Brighter Skies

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Brighter Skies

The stars are vanishing. Don’t worry, they’re all still there. It’s just that most of us can’t see them. And a recent study says the problem is even worse than expected.

The problem is called skyglow. It’s a glare caused by streetlamps, billboards, and other outdoor light sources. A lot of their light shines up into the sky. It reflects off of molecules and particles in the atmosphere, filling the sky with light.

Scientists have used instruments aboard satellites to try to measure that light. In 2017, for example, a satellite found that light pollution around the world was increasing by about two percent per year.

But the satellite wasn’t sensitive to the wavelengths produced by LEDs, which today make up a huge fraction of the outdoor-lighting market. And the satellite couldn’t pick up the light that was being scattered from side to side.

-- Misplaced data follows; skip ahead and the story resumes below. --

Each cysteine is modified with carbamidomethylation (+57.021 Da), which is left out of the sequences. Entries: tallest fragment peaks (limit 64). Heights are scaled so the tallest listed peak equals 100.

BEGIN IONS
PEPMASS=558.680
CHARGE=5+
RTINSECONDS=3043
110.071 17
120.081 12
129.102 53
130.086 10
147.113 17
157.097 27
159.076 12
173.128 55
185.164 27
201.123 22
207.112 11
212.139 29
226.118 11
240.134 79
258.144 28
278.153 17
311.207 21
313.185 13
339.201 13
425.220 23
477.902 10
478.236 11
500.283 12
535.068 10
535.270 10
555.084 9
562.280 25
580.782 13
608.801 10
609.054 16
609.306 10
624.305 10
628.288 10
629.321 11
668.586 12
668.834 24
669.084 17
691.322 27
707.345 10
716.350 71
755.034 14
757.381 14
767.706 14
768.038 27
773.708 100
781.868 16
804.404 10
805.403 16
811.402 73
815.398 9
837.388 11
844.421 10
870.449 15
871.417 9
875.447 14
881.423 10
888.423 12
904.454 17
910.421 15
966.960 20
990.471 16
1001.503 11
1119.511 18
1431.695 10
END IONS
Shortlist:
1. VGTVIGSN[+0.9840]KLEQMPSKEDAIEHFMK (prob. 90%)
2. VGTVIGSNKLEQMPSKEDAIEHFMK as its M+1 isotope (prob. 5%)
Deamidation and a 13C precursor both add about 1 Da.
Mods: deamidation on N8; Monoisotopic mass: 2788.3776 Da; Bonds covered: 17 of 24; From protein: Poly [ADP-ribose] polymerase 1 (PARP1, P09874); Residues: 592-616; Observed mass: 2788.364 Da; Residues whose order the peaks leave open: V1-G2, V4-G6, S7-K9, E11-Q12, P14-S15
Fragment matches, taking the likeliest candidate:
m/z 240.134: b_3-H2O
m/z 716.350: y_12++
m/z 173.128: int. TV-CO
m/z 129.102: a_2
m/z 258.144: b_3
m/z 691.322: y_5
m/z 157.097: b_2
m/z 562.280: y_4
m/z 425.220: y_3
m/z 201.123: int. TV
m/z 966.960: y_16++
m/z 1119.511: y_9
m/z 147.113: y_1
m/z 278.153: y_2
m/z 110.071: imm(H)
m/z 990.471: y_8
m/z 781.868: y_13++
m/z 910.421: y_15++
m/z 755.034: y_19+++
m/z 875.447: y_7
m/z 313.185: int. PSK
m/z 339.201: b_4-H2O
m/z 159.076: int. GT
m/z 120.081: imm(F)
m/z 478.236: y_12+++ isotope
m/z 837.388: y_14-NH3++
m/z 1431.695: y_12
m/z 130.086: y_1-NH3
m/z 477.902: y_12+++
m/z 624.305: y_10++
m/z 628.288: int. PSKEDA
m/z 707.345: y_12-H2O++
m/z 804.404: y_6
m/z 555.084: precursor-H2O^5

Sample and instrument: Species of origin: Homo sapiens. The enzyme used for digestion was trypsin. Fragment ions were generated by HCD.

So a scientist in Germany teamed up with Globe at Night — an online network of volunteers. They kept an eye on the night sky, and compared what they saw to charts showing different levels of skyglow. And what they reported was a lot worse than what the satellite saw. Around the world, skyglow is going up by almost 10 percent per year.

One researcher described it this way: If a child is born today in a city where you can see 250 stars at night, by the time it turns 18, it’ll see just 100 stars. The rest will be hidden by the glow of the not-so-dark night sky.

Script by Damond Benningfield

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